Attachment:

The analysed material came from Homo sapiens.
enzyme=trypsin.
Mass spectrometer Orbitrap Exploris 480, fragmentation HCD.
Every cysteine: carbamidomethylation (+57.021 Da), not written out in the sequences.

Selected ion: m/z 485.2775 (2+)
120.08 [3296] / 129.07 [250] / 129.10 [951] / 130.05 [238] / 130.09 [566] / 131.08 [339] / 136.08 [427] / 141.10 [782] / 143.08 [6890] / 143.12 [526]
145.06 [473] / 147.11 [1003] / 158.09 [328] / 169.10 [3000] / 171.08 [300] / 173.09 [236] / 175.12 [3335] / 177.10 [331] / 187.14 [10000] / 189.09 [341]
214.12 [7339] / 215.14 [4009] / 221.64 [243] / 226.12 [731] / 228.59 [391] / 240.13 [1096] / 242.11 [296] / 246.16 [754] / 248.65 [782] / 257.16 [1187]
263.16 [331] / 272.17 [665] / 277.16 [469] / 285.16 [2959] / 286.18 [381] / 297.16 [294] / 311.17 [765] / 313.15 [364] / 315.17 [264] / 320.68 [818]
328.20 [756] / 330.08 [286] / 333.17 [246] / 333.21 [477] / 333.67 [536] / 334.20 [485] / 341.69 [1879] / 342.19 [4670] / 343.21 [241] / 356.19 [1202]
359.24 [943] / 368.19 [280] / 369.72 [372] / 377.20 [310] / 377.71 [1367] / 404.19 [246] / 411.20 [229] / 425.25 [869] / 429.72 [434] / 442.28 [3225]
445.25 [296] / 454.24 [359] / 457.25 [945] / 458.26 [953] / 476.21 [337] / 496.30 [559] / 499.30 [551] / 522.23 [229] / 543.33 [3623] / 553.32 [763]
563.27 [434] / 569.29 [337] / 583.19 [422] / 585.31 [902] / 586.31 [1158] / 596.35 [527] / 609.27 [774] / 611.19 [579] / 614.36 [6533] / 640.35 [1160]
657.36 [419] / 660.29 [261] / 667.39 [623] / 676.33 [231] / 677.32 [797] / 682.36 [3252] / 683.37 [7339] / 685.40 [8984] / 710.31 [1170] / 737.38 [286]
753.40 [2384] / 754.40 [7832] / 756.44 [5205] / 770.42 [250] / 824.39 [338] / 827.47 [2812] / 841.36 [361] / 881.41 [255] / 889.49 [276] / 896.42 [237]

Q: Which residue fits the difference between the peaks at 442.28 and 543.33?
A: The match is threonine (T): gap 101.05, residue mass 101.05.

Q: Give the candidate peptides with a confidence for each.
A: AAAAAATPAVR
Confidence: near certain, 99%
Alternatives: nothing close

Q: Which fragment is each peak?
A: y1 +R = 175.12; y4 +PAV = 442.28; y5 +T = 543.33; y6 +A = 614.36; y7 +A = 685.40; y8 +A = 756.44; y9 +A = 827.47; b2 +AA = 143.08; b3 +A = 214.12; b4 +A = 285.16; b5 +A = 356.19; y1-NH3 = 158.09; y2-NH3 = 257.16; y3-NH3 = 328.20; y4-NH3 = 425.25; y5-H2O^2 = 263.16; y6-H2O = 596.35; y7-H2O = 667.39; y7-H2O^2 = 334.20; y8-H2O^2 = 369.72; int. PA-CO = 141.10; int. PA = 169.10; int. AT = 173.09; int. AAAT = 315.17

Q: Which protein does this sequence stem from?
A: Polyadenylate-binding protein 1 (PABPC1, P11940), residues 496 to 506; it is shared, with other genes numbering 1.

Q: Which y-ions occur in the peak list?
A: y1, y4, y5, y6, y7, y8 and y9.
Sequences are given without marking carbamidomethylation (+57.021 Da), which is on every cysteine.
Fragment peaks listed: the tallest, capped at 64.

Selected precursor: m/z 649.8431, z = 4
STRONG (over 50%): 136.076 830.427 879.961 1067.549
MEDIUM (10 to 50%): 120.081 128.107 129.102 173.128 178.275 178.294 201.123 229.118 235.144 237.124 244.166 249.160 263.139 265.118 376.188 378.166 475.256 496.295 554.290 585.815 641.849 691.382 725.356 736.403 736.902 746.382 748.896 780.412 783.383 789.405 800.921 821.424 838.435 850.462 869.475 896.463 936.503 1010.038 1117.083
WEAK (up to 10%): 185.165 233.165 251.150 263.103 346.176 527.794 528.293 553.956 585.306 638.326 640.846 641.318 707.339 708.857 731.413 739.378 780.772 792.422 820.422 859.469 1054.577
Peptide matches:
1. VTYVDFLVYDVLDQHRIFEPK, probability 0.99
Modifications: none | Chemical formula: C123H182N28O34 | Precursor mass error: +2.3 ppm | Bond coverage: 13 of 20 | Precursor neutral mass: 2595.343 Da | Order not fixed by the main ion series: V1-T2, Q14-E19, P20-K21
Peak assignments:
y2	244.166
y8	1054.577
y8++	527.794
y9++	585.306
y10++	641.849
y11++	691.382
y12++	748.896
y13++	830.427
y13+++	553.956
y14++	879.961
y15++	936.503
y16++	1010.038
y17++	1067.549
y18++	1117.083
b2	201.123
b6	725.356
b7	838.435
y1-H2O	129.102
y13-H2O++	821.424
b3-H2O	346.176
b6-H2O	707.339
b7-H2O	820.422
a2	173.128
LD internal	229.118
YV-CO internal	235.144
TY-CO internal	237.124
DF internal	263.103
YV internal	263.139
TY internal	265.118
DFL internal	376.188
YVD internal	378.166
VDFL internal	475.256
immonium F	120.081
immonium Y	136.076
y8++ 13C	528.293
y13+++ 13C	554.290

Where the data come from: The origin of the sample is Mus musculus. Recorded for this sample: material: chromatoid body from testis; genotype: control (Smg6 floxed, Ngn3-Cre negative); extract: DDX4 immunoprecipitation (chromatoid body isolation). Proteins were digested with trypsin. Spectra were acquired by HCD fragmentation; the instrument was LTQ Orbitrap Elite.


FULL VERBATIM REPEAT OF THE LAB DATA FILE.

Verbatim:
The analysed material came from Homo sapiens.
enzyme=trypsin.
Mass spectrometer Orbitrap Exploris 480, fragmentation HCD.
Every cysteine: carbamidomethylation (+57.021 Da), not written out in the sequences.

Selected ion: m/z 485.2775 (2+)
120.08 [3296] / 129.07 [250] / 129.10 [951] / 130.05 [238] / 130.09 [566] / 131.08 [339] / 136.08 [427] / 141.10 [782] / 143.08 [6890] / 143.12 [526]
145.06 [473] / 147.11 [1003] / 158.09 [328] / 169.10 [3000] / 171.08 [300] / 173.09 [236] / 175.12 [3335] / 177.10 [331] / 187.14 [10000] / 189.09 [341]
214.12 [7339] / 215.14 [4009] / 221.64 [243] / 226.12 [731] / 228.59 [391] / 240.13 [1096] / 242.11 [296] / 246.16 [754] / 248.65 [782] / 257.16 [1187]
263.16 [331] / 272.17 [665] / 277.16 [469] / 285.16 [2959] / 286.18 [381] / 297.16 [294] / 311.17 [765] / 313.15 [364] / 315.17 [264] / 320.68 [818]
328.20 [756] / 330.08 [286] / 333.17 [246] / 333.21 [477] / 333.67 [536] / 334.20 [485] / 341.69 [1879] / 342.19 [4670] / 343.21 [241] / 356.19 [1202]
359.24 [943] / 368.19 [280] / 369.72 [372] / 377.20 [310] / 377.71 [1367] / 404.19 [246] / 411.20 [229] / 425.25 [869] / 429.72 [434] / 442.28 [3225]
445.25 [296] / 454.24 [359] / 457.25 [945] / 458.26 [953] / 476.21 [337] / 496.30 [559] / 499.30 [551] / 522.23 [229] / 543.33 [3623] / 553.32 [763]
563.27 [434] / 569.29 [337] / 583.19 [422] / 585.31 [902] / 586.31 [1158] / 596.35 [527] / 609.27 [774] / 611.19 [579] / 614.36 [6533] / 640.35 [1160]
657.36 [419] / 660.29 [261] / 667.39 [623] / 676.33 [231] / 677.32 [797] / 682.36 [3252] / 683.37 [7339] / 685.40 [8984] / 710.31 [1170] / 737.38 [286]
753.40 [2384] / 754.40 [7832] / 756.44 [5205] / 770.42 [250] / 824.39 [338] / 827.47 [2812] / 841.36 [361] / 881.41 [255] / 889.49 [276] / 896.42 [237]

Q: Which residue fits the difference between the peaks at 442.28 and 543.33?
A: The match is threonine (T): gap 101.05, residue mass 101.05.

Q: Give the candidate peptides with a confidence for each.
A: AAAAAATPAVR
Confidence: near certain, 99%
Alternatives: nothing close

Q: Which fragment is each peak?
A: y1 +R = 175.12; y4 +PAV = 442.28; y5 +T = 543.33; y6 +A = 614.36; y7 +A = 685.40; y8 +A = 756.44; y9 +A = 827.47; b2 +AA = 143.08; b3 +A = 214.12; b4 +A = 285.16; b5 +A = 356.19; y1-NH3 = 158.09; y2-NH3 = 257.16; y3-NH3 = 328.20; y4-NH3 = 425.25; y5-H2O^2 = 263.16; y6-H2O = 596.35; y7-H2O = 667.39; y7-H2O^2 = 334.20; y8-H2O^2 = 369.72; int. PA-CO = 141.10; int. PA = 169.10; int. AT = 173.09; int. AAAT = 315.17

Q: Which protein does this sequence stem from?
A: Polyadenylate-binding protein 1 (PABPC1, P11940), residues 496 to 506; it is shared, with other genes numbering 1.

Q: Which y-ions occur in the peak list?
A: y1, y4, y5, y6, y7, y8 and y9.
Sequences are given without marking carbamidomethylation (+57.021 Da), which is on every cysteine.
Fragment peaks listed: the tallest, capped at 64.

Selected precursor: m/z 649.8431, z = 4
STRONG (over 50%): 136.076 830.427 879.961 1067.549
MEDIUM (10 to 50%): 120.081 128.107 129.102 173.128 178.275 178.294 201.123 229.118 235.144 237.124 244.166 249.160 263.139 265.118 376.188 378.166 475.256 496.295 554.290 585.815 641.849 691.382 725.356 736.403 736.902 746.382 748.896 780.412 783.383 789.405 800.921 821.424 838.435 850.462 869.475 896.463 936.503 1010.038 1117.083
WEAK (up to 10%): 185.165 233.165 251.150 263.103 346.176 527.794 528.293 553.956 585.306 638.326 640.846 641.318 707.339 708.857 731.413 739.378 780.772 792.422 820.422 859.469 1054.577
Peptide matches:
1. VTYVDFLVYDVLDQHRIFEPK, probability 0.99
Modifications: none | Chemical formula: C123H182N28O34 | Precursor mass error: +2.3 ppm | Bond coverage: 13 of 20 | Precursor neutral mass: 2595.343 Da | Order not fixed by the main ion series: V1-T2, Q14-E19, P20-K21
Peak assignments:
y2	244.166
y8	1054.577
y8++	527.794
y9++	585.306
y10++	641.849
y11++	691.382
y12++	748.896
y13++	830.427
y13+++	553.956
y14++	879.961
y15++	936.503
y16++	1010.038
y17++	1067.549
y18++	1117.083
b2	201.123
b6	725.356
b7	838.435
y1-H2O	129.102
y13-H2O++	821.424
b3-H2O	346.176
b6-H2O	707.339
b7-H2O	820.422
a2	173.128
LD internal	229.118
YV-CO internal	235.144
TY-CO internal	237.124
DF internal	263.103
YV internal	263.139
TY internal	265.118
DFL internal	376.188
YVD internal	378.166
VDFL internal	475.256
immonium F	120.081
immonium Y	136.076
y8++ 13C	528.293
y13+++ 13C	554.290

Where the data come from: The origin of the sample is Mus musculus. Recorded for this sample: material: chromatoid body from testis; genotype: control (Smg6 floxed, Ngn3-Cre negative); extract: DDX4 immunoprecipitation (chromatoid body isolation). Proteins were digested with trypsin. Spectra were acquired by HCD fragmentation; the instrument was LTQ Orbitrap Elite.